Change Your Altitude
Categories
Tags

British Airways Scraps Free Mid-Flight Snacks

Another week, another cut back at British Airways (BA).

What started with charging a premium for emergency exit and bulkhead rows to charging for seat assignments in the first place, even on long haul flights, the “service enhancements” (read: cuts) have since expanded to the airline’s catering budget.

Breakfast anyone? Mmmm.

Breakfast anyone? Mmmm…generic catered dry snacks!!


First was the cutting of the second ‘light meal’ service on east bound trans-Atlantic services – so basically breakfast. What used to be a hot meal service was then cut to a cold continental breakfast, which has since been cut to a ‘refreshment’ which basically means a beverage service of pre-packed (not for the sugar faint) juices and some unhealthy vacuum sealed snack such as peanuts (first thing in the morning!?).

Now it goes to the next level.

The Scoop:

Effective January 2017, British Airways will be eliminating all mid-flight snacks from the World Traveler (their economy) and World Traveler Plus (premium economy) cabins and cutting down further on their ‘Club Kitchen’ offering – the airline’s little mini snack bar they offer their Club World (business class) passengers. First Class remains untouched (what’s new).

Keep in mind this is also hot off the heels of the complete elimination of snacks on band 1,2,3 flights within Europe (basically flights between 45 minutes – 2.5 hours) and all service on United Kingdom domestic services (though these flights rarely average more than one hour). Want some food? Pay up! Unless your headed to Athens or Istanbul that is (band 4 flights still have catering).

The changes haven’t been restricted to Economy either – British Airways has also quietly done away with offering a choice of appetizers in Club World and also stripped back on Club Europe catering, now only offering hot meals on band 3 and 4 flights (basically anywhere east of Rome and not beyond Istanbul which then turns into long haul).

The Takeaway:

We try not to be drama queens here at Change Your Altitude. We realize that you get what you pay for, and if the very diligent folks at British Airways have deemed it unnecessary and ill advised to keep stock of cheap snacks onboard even for long haul flights, then we believe them. We doubt the $2 mini can of Pringles or the $4 tub of vanilla Haagen Dazs would change most consumers’ minds on whether to book with BA or not.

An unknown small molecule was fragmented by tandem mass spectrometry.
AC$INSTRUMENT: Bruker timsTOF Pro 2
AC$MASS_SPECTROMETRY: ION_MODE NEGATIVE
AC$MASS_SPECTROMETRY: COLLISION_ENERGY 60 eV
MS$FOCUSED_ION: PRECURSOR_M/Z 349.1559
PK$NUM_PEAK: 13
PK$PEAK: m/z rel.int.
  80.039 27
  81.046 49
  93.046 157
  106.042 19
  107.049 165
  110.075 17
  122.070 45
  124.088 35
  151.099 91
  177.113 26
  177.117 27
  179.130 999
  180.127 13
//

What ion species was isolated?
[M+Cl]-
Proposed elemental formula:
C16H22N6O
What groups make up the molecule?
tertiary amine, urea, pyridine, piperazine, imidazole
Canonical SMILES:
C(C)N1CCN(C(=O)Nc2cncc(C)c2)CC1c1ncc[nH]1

But what is worrying, and what should concern oneworld and BA elites is the continued trend we are seeing at British Airways.

We’ve just outlined the raft of cuts to the airline’s soft product – now pair that with the fact that the new short haul Airbus fleet feature THIRTY INCH pitch even in Club Europe (which goes against the grain of all Euro carriers who offer at least a bit more pitch in the first 10 or so rows of their shorthaul aircraft even if still offering a glorified Economy seat). Also take into account that British Airways announced that new 777 deliveries will feature 10 abreast in Economy (though we should say will remain 8 abreast in World Traveler Plus) and that luggage allowances will also be reduced, we’re starting to see a race here and it isn’t going anywhere but down.

It makes sense. The newly installed CEO, Alex Cruz, came from fellow International Airline Group (IAG) airline Vueling, a low low cost carrier based out of Spain. It also made sense because both are subsidiaries of IAG, but the changes we’re seeing also make sense because this is what you get when you install a budget airline’s CEO at a full service carrier.

It’s a bit baffling that BA seem to find the need to do these trifling cuts to their service and their brand identity and erode decade upon decade of brand building and name recognition. It’s all the more confusing considering British Airways is based out of the most high yielding home town in the world, London Heathrow.

Time will tell if this new route that the airline is taking is the right one – we’re not sure, and we’re definitely in no hurry to get on a BA flight in the near future.

Given the choice as a oneworld flier, would you sooner hop on an AA or BA flight for your ventures across the Pond? Seems like there isn’t much different between the two anymore!

No Comments

Sorry, the comment form is closed at this time.